I would say that the answer to this question is a resounding “Yes!” for the following reasons:
Firstly, working as a funeral celebrant, the families I visit are, understandably, in a deep state of shock and distress when I go to see them in order to discuss the deceased and try to clarify their thoughts about the upcoming ceremony.
Often, when I ask about music choices for example, the next of kin can become completely bewildered and upset if the subject has never been discussed; they want to do the right thing by the person. Worse still is when family members disagree about what would be the most suitable choice. Husbands and wives, for example, have a different perspective from siblings and relatives and all feel that their opinions should be taken into account – not always easy with blended and extended families when everyone is feeling extremely fragile and emotional.
Making any kind of decision after a bereavement is incredibly difficult; many people experience a well-documented feeling of unreality and dissociation, common symptoms of shock and grief. Interestingly, loved ones are very much guided by the principle that “it is what he/she would have wanted”. Though of course the deceased is not going to be physically present, even in humanist and non-religious funerals there is some sort of residual feeling that the family would want the deceased’s approval if they were, somehow, aware of what was happening.
I therefore believe wholeheartedly that leaving some “guidance” for your relatives as to the arrangements for your funeral is an act of love; you are sparing them from having to make difficult decisions at a time when they are least emotionally equipped to do so. In addition, let’s not forget that, if the instructions are impractical and almost impossible to follow, they are not legally enforceable. One always has the choice to moderate or even ignore them completely if they wish.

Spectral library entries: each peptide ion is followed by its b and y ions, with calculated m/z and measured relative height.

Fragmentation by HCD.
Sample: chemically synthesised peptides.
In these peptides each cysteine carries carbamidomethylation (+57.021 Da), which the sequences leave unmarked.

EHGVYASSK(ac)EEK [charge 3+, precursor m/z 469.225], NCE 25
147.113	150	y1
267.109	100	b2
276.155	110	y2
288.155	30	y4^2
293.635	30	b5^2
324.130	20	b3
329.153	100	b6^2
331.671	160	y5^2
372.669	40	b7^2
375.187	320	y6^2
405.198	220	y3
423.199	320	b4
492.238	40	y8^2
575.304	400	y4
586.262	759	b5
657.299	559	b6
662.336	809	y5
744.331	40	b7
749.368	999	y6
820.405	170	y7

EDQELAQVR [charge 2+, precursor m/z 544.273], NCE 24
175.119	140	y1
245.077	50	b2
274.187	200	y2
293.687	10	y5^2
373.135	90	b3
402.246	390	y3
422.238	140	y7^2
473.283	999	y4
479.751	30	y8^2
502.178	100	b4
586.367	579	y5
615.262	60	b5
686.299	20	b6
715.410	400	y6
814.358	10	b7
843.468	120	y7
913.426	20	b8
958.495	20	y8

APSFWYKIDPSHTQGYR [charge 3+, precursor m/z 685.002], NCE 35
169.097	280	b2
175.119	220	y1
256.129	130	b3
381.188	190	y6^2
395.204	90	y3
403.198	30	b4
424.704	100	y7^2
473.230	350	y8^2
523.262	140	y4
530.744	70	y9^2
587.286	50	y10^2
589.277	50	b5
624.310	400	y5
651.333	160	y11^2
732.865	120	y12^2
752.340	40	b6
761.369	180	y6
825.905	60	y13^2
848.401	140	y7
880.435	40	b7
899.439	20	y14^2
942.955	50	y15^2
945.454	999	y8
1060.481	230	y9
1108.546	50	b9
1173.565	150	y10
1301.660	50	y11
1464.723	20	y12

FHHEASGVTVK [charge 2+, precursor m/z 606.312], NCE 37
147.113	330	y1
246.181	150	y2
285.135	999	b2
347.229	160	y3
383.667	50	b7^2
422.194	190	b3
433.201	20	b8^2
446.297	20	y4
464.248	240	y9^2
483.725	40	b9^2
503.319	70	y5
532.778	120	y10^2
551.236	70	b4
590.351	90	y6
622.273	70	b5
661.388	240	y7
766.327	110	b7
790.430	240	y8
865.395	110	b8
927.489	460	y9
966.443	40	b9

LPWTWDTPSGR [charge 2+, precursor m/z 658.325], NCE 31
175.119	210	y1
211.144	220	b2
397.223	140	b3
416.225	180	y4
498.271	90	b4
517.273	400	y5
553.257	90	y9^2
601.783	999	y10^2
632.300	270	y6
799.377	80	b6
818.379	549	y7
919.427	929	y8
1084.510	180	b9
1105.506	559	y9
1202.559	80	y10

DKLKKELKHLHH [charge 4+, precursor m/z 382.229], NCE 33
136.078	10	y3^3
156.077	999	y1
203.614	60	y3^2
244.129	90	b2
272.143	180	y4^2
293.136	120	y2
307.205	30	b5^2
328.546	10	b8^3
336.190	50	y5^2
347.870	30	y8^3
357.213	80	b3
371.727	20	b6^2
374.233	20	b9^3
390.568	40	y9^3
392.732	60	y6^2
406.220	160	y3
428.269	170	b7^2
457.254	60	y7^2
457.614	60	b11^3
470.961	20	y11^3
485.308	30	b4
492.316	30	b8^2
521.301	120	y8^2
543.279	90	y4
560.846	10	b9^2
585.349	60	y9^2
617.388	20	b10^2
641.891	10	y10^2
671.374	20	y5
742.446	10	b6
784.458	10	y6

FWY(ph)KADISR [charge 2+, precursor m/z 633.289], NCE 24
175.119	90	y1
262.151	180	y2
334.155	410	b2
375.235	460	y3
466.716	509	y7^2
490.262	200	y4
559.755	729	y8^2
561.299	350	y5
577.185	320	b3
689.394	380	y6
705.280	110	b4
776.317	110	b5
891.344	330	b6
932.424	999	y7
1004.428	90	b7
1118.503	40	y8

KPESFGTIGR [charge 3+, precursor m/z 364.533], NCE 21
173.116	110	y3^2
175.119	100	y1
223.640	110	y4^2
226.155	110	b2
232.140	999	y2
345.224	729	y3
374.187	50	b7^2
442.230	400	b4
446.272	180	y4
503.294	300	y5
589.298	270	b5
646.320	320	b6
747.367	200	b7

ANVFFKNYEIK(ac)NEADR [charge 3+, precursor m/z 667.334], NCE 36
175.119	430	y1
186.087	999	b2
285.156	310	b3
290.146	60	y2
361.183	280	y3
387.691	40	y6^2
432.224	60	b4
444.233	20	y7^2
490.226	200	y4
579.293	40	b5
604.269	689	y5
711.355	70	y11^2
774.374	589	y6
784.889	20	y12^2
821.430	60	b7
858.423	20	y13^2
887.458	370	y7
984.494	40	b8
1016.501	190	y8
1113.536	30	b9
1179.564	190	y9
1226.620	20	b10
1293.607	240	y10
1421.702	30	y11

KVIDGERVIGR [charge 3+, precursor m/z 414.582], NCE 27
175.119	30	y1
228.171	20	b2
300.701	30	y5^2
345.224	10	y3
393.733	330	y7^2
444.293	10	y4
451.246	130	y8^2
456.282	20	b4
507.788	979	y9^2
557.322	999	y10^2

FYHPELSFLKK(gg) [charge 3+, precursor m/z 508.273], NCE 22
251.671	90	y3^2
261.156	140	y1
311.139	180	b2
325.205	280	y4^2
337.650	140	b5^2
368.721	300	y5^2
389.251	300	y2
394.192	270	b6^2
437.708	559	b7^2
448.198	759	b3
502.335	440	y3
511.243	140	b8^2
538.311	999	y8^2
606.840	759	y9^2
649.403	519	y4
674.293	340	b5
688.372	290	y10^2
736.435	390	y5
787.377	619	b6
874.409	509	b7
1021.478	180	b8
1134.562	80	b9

However, often, especially when people are terminally ill and have had the time to reflect and organise how they would like things to go, it is a great relief to the relatives not to have to make decisions about the ceremony. I have had various occasions when relatives have presented me with handwritten lists and instructions that they had found after the person had died. On more than one occasion, the bereaved have been searching through notebooks and paperwork as “I’m sure he/she would have written it down somewhere…” I truly believe that it is a selfless act of love and kindness to take that pressure away from the family.
Perhaps, more controversially, I also don’t think that we should wait until death is imminent to do this. Not just because it is helpful for one’s relatives and friends but, also, because I truly believe that reminding ourselves that we are mortal can actually improve our experience and quality of life. And I’m not alone in thinking this. As Richard Lyle MSP from the government’s Cross-Party Group on Funerals and Bereavement stated:
“Talking about death is in everyone’s interests. It can help us to prepare while we are still in good health, cope with grief after a bereavement and plan for the future.”
I truly believe that death is a natural part of life and once we come to terms with that we are able to concentrate on finding meaning and purpose and value in the present, making the most of this one life we can be certain of, and helping others to do the same. I would, therefore, encourage everyone to think about and plan their funeral.
Preparing for death is one of the most empowering things you can do. Thinking about death clarifies your life.